These tests are more important, but also harder to run because one must first check some assumptions:

  • The testing host must have at least 2 physical CPU cores to test all possible race conditions
  • No other code should be eating CPU in the background. Including other tests.
  • As the proper writing rate is system-dependent, what is configured in this test may not be appropriate for your machine.
  • You must test in release mode, as compiler optimizations tend to create more opportunities for race conditions.

Taking this and the relatively long run time (~10-20 s) into account, the concurrent tests are ignored by default. To run them, make sure nothing is eating CPU in the background and do:

$ cargo test --release -- --ignored --nocapture --test-threads=1

Finally, we have benchmarks, which allow you to test how well the code is performing on your machine. We are now using criterion for said benchmarks, which seems that to run them, you can simply do:

$ cargo bench

These benchmarks exercise the worst-case scenario of u8 payloads, where synchronization overhead dominates as the cost of reading and writing the actual data is only 1 cycle. In real-world use cases, you will spend more time updating buffers and less time synchronizing them.

However, due to the artificial nature of microbenchmarking, the benchmarks must exercise two scenarios which are respectively overly optimistic and overly pessimistic:

  1. In uncontended mode, the buffer input and output reside on the same CPU core, which underestimates the overhead of transferring modified cache lines from the L1 cache of the source CPU to that of the destination CPU.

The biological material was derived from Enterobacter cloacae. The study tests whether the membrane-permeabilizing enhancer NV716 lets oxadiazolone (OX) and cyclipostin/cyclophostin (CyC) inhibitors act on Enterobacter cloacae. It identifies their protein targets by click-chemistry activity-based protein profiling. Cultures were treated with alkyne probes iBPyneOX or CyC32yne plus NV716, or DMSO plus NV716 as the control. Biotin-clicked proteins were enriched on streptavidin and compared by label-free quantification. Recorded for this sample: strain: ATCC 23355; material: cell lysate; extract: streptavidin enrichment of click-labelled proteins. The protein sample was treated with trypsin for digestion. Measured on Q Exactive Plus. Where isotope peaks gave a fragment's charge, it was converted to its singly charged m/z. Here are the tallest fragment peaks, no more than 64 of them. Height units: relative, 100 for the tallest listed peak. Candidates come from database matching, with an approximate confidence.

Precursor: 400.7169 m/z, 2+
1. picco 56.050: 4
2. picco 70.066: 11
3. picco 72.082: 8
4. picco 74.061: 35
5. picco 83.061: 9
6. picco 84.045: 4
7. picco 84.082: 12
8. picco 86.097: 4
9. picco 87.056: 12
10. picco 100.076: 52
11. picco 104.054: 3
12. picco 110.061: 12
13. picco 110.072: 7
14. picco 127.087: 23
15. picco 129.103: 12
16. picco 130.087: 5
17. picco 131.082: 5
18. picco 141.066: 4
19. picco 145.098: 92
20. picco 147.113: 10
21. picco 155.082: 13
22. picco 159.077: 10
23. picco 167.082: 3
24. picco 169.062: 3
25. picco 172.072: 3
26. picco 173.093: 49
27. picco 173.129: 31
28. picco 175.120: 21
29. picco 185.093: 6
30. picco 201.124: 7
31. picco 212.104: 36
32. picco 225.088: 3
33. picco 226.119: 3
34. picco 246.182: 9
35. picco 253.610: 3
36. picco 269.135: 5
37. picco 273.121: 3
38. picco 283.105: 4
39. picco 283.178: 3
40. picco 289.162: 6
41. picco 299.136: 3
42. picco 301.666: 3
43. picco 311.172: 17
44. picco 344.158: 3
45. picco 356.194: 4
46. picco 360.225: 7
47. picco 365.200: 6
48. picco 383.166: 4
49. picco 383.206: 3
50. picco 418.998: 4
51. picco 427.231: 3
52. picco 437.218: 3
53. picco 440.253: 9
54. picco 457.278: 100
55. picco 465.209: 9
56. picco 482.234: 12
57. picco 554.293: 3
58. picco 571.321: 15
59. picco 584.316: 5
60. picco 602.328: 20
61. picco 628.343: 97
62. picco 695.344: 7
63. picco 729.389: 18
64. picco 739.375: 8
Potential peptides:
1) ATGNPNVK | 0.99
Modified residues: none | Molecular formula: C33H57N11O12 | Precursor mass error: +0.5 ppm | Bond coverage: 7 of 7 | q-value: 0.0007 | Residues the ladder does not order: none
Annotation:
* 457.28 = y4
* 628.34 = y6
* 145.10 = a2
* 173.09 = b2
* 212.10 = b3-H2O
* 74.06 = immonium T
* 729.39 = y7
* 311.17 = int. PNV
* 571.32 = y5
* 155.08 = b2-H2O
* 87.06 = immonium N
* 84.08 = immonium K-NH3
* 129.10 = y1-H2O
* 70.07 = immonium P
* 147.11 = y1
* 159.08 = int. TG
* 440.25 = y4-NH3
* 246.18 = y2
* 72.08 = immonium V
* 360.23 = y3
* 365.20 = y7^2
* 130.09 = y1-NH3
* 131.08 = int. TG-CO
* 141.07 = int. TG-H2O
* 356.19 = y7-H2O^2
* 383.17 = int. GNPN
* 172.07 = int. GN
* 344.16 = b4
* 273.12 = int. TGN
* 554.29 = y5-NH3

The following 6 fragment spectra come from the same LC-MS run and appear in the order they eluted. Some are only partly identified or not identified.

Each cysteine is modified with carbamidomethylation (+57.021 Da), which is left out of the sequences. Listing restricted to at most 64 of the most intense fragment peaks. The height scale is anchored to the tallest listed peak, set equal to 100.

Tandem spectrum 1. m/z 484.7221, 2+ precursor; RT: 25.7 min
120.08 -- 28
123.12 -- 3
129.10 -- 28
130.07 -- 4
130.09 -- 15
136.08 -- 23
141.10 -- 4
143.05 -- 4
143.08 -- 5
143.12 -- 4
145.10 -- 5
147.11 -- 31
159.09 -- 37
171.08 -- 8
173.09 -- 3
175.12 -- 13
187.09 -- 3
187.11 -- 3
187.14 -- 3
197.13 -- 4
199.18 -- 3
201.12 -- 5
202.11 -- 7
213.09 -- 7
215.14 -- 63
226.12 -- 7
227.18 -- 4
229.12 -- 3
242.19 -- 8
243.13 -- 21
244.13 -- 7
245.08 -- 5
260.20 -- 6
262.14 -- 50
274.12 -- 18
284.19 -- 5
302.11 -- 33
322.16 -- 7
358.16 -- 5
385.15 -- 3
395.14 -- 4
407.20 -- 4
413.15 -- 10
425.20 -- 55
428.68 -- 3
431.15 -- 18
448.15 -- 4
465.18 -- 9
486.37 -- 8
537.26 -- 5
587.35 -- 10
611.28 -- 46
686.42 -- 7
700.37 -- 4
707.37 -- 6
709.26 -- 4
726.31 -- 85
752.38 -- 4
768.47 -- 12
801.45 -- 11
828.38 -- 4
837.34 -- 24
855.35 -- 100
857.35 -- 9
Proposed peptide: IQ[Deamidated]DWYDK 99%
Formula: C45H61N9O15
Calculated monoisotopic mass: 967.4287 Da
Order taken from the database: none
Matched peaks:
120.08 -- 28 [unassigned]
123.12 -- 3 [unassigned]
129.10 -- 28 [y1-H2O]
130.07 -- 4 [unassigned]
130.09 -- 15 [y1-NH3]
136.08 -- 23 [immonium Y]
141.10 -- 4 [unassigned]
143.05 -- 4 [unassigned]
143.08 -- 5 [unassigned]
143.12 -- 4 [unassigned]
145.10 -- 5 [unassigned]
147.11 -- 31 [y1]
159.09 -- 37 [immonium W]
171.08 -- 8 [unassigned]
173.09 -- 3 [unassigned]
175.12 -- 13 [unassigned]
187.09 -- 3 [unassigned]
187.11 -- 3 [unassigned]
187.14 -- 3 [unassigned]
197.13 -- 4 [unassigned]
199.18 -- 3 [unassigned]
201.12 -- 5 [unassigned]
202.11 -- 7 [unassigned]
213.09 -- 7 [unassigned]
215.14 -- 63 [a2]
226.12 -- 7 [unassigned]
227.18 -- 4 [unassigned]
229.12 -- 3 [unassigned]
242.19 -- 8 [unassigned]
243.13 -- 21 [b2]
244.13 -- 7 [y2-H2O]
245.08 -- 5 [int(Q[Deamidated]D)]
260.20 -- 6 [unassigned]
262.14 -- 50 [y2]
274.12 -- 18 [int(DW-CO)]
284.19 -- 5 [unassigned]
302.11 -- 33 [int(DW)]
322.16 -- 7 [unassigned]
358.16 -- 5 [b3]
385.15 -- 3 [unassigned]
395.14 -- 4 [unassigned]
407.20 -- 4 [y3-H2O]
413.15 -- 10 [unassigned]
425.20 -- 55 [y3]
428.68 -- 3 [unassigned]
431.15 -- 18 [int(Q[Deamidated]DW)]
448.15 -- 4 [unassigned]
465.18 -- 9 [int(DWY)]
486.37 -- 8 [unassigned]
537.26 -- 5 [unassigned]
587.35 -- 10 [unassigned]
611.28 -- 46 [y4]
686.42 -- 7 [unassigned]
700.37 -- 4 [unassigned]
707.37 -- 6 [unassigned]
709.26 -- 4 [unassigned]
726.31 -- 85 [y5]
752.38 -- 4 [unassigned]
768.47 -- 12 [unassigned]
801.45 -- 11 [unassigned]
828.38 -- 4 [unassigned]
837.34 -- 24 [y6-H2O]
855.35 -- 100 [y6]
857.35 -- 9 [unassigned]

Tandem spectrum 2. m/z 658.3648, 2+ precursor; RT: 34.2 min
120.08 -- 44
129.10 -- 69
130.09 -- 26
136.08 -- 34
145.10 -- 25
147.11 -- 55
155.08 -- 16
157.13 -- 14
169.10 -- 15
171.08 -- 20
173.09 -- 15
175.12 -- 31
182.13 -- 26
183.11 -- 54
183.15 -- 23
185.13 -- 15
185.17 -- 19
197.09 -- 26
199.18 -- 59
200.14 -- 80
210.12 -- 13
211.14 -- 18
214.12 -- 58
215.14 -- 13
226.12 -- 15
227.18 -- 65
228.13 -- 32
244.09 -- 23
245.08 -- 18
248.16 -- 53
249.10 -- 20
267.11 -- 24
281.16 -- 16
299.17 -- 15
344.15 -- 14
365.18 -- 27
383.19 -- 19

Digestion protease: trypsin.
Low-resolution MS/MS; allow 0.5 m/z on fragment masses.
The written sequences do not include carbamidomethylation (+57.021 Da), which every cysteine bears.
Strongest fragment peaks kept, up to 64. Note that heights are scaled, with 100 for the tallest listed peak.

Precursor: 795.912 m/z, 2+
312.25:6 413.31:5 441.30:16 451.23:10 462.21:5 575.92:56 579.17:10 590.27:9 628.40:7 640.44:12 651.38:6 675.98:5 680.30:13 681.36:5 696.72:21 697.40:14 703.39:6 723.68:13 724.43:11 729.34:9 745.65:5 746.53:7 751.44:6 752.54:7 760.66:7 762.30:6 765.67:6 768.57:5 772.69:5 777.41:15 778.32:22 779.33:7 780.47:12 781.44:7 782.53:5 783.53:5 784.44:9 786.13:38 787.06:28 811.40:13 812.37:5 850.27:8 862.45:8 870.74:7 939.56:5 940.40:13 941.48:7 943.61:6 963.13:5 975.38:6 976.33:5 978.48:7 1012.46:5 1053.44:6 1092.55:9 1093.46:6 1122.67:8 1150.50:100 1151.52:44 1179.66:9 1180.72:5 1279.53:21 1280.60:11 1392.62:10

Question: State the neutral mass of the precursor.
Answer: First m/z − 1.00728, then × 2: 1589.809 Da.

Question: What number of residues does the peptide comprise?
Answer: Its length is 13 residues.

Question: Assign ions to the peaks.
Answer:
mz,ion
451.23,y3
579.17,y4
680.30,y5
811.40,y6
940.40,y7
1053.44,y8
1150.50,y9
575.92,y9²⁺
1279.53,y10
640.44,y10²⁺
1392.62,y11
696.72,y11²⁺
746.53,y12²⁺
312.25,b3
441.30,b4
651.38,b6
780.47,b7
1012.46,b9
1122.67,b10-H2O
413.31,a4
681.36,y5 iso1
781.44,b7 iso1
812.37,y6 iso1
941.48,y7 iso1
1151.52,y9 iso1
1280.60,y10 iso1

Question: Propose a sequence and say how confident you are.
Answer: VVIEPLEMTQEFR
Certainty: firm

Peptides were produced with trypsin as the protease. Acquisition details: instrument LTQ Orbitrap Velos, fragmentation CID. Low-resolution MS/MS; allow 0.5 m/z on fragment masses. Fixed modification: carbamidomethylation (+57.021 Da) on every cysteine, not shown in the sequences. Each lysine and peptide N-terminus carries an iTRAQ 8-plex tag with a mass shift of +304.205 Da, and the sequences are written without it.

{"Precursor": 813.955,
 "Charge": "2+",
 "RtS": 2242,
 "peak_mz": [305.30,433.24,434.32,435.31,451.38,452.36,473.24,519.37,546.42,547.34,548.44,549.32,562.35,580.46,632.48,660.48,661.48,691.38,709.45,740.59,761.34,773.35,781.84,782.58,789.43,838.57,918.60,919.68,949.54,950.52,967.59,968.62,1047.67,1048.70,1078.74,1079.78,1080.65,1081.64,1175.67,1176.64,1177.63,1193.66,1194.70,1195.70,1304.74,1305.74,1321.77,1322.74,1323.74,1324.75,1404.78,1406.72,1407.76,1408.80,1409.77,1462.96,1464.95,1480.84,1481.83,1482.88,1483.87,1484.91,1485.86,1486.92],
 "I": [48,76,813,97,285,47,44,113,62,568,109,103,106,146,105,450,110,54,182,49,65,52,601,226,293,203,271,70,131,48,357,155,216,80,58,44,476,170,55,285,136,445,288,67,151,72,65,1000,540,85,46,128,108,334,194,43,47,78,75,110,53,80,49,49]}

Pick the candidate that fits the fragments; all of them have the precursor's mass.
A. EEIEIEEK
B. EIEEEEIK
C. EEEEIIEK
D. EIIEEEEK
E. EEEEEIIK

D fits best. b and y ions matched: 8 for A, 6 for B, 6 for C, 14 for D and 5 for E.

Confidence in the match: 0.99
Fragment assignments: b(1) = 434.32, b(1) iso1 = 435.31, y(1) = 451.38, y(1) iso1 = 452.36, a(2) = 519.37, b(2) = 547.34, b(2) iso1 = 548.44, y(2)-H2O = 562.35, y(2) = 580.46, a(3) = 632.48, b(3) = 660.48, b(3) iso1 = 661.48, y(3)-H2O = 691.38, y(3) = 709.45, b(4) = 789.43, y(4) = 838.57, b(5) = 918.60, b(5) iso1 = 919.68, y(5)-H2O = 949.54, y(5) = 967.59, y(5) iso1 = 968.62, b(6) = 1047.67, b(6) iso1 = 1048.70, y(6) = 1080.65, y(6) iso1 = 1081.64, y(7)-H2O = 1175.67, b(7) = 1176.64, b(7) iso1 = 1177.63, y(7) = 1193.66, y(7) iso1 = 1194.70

• This is not as bad as it sounds, because you will pay this overhead no matter what kind of thread synchronization primitive you use, so we're not hiding triple-buffer specific overhead here. All you need to do is to ensure that when comparing against another synchronization primitive, that primitive is benchmarked in a similar way.
  2. In contended mode, the benchmarked half of the triple buffer is operating under maximal load from the other half, which is much more busy than what is actually going to be observed in real-world workloads.
    • In this configuration, what you're essentially measuring is the performance of your CPU's cache line locking protocol and inter-CPU core data transfers under the shared data access pattern of triple-buffer.

Therefore, consider these benchmarks' timings as orders of magnitude of the best and the worst that you can expect from triple-buffer, where actual performance will be somewhere inbetween these two numbers depending on your workload.

On an Intel Core i3-3220 CPU @ 3.30GHz, typical results are as follows:

  • Clean read: 0.9 ns
  • Write: 6.9 ns
  • Write + dirty read: 19.6 ns
  • Dirty read (estimated): 12.7 ns
  • Contended write: 60.8 ns
  • Contended read: 59.2 ns


This crate is distributed under the terms of the MPLv2 license. See the LICENSE file for details.

More relaxed licensing (Apache, MIT, BSD...) may also be negociated, in exchange of a financial contribution. Contact me for details at knights_of_ni AT gmx DOTCOM.